Today is December 18, 2018.
it’s NBCT balloon day in Arizona!
It’s Eagle Scout Court of Honor for my son.
Do these events have anything in common?
I like to think they do.
National Board Certification is the “gold standard” for the teaching profession. Achieving certification requires a teacher to present evidence of a specific set of skills, knowledge, and dispositions through seven standards and five core propositions of accomplished teaching. This evidence is presented through a series of 4 components that require written and video presentations. The teacher presents this evidence to the National Board for Professional Teaching Standards.
The rank of Eagle is the pinnacle of achievement in the Boy Scouts of America. Achieving the Eagle rank requires a scout to provide evidence of a specific set of skills, knowledge, and dispositions through twelve scout laws and five qualities of an Eagle. This evidence is presented through earning merit badges, leadership responsibilities, and community service. The scout presents this evidence to a review board who scores it through the National Standards for Eagle Scouts.
As I pursued National Board certification, I received support from many sources. Teachers who were already NBCT’s shed light on my path. My family stepped in and helped with schedules, transportation, and the logistics of life. Many people cheered me on, listened to my frustration, excitement, and dried my tears.
In my son’s path to Eagle, he received support from many sources. Eagle scouts who had completed the journey shed light on his path. As his family, we stepped in to help with schedules, transportations, and the logistics of life. He had a village of people to cheer him on, listen to his frustrations, excitement and dry tears.
The journey to National Board certification started long before I registered with NBPTS. I earned bachelor’s and master’s degrees in music education. I sought further training to refine teaching skills and collaborated with colleagues and the community to improve student outcomes. I learned to reflect on lessons, strategies, classroom climate, childhood development, outside influences and how they impacted the learning that took place for my students. I was developing a specifics set of skills and knowledge along with a disposition to become a National Board Certified Teacher.
My son’s journey to Eagle started long before he joined the Boy Scouts of America. His grandfather was an Eagle Scout who lived the scout law and exhibited the qualities of an Eagle in his daily life. He passed that on to my son. I watched the qualities of honor, loyalty, courage, cheer, and service develop as my son welcomed his sister into our family, built friendships, served in the food pantry, packed meals for people in Honduras, worked as a member of an award-winning marching band and served and learned through active participation in his scout troop. He developed a specific set of skills and knowledge along with a disposition that has guided him on the path to earning the rank of Eagle in the Boy Scouts of America.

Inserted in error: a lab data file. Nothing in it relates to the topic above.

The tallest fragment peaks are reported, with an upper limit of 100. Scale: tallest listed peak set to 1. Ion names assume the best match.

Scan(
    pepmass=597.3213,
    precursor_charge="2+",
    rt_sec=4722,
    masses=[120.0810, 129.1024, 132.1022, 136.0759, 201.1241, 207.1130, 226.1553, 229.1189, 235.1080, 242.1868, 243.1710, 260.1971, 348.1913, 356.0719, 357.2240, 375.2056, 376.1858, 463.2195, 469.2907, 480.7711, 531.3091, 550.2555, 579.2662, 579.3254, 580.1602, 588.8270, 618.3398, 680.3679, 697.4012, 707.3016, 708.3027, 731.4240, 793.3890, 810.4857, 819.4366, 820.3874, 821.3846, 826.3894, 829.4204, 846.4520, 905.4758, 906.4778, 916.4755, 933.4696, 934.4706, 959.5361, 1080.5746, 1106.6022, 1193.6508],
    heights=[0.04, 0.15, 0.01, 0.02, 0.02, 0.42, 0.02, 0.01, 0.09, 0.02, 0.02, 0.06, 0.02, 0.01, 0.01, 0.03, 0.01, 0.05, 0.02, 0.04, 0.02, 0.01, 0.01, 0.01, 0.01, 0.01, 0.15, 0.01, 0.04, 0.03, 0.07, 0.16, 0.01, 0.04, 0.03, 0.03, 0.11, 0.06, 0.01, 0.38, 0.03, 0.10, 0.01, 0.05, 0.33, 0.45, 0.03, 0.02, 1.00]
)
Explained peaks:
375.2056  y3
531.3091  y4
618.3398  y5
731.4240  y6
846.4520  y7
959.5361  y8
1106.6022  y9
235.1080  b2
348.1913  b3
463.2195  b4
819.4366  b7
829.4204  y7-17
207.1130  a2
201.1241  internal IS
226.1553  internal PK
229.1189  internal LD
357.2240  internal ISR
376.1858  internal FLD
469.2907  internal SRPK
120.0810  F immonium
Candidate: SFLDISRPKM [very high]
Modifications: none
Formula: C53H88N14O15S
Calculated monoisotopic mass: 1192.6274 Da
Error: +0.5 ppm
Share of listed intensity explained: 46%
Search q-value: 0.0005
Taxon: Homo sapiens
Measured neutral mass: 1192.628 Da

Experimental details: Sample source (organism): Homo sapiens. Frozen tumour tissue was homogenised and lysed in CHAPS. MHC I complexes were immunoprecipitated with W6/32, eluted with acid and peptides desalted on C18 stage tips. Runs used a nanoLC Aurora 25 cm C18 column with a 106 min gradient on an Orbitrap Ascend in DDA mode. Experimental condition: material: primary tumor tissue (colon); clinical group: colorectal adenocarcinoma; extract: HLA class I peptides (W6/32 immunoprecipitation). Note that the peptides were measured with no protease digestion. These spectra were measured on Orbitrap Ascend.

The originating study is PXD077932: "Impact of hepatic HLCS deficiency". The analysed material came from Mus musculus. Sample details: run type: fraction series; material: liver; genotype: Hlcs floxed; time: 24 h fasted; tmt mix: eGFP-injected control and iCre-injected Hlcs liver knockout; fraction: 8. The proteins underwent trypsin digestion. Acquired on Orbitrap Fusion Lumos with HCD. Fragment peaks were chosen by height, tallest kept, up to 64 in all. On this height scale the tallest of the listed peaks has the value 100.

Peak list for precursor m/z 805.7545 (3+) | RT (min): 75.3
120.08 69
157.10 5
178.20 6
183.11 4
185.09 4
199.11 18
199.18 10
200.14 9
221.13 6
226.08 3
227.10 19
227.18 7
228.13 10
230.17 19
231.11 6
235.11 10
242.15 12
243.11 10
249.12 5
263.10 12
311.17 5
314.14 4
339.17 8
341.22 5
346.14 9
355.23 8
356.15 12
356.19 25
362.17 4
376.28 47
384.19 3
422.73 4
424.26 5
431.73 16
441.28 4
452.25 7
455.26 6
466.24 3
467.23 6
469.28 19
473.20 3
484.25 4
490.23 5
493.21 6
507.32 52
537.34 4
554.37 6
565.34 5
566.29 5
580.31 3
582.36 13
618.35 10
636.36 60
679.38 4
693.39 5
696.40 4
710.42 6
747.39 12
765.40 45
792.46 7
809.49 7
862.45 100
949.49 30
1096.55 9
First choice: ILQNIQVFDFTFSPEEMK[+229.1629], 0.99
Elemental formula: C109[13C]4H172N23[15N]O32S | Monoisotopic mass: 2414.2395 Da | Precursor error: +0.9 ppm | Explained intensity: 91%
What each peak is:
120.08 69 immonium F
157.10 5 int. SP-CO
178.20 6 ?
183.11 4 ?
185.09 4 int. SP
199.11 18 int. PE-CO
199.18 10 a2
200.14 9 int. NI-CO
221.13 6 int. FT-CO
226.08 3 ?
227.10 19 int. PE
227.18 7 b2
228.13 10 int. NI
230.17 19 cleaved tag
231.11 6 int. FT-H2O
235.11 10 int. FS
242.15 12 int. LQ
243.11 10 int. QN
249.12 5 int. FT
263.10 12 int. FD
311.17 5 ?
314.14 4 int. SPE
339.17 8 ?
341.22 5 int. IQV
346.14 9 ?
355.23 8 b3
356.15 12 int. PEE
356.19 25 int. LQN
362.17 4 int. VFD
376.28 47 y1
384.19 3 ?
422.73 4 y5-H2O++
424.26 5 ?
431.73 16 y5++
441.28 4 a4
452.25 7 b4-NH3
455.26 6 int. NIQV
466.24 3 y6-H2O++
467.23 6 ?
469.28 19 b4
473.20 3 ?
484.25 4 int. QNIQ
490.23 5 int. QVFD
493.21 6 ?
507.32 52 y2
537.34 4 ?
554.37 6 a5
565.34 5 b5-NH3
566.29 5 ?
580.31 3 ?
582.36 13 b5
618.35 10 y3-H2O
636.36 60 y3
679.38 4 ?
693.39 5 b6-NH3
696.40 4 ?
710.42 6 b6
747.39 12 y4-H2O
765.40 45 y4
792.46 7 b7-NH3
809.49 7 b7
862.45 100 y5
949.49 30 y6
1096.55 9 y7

As an NBCT, I continue to learn and strengthen the profession of teaching. I am intentional about being part of communities of teachers who are solutions-minded, positive, and persevere to do what is best for the students in their classrooms. I lead professional development in my school, district, and state. I coach National Board candidates and pass on the light that was shed on my path by other NBCT’s.
Many Eagle Scouts are leaders in their communities and professions. They serve in civic organizations, support charities, and continue to improve the quality of their homes and communities. They are scoutmasters, merit badge counselors, and mentor future Eagle scouts.
So yes, National Board Certification and the Rank of Eagle do have a lot in common. Both require perseverance, focus, and support. Both are titles held by a select group of people and bring recognition of a specific set of knowledge, skills, and disposition to mind when attached to a person. Both are a pinnacle on a journey rather than an end in themselves.
I won’t be delivering balloons to NBCT’s today.
I will be putting the final touches on a Court of Honor to recognize the newest Eagle Scout in BSA Troop 66.
I consider both to be amazing accomplishments worthy of sharing a day.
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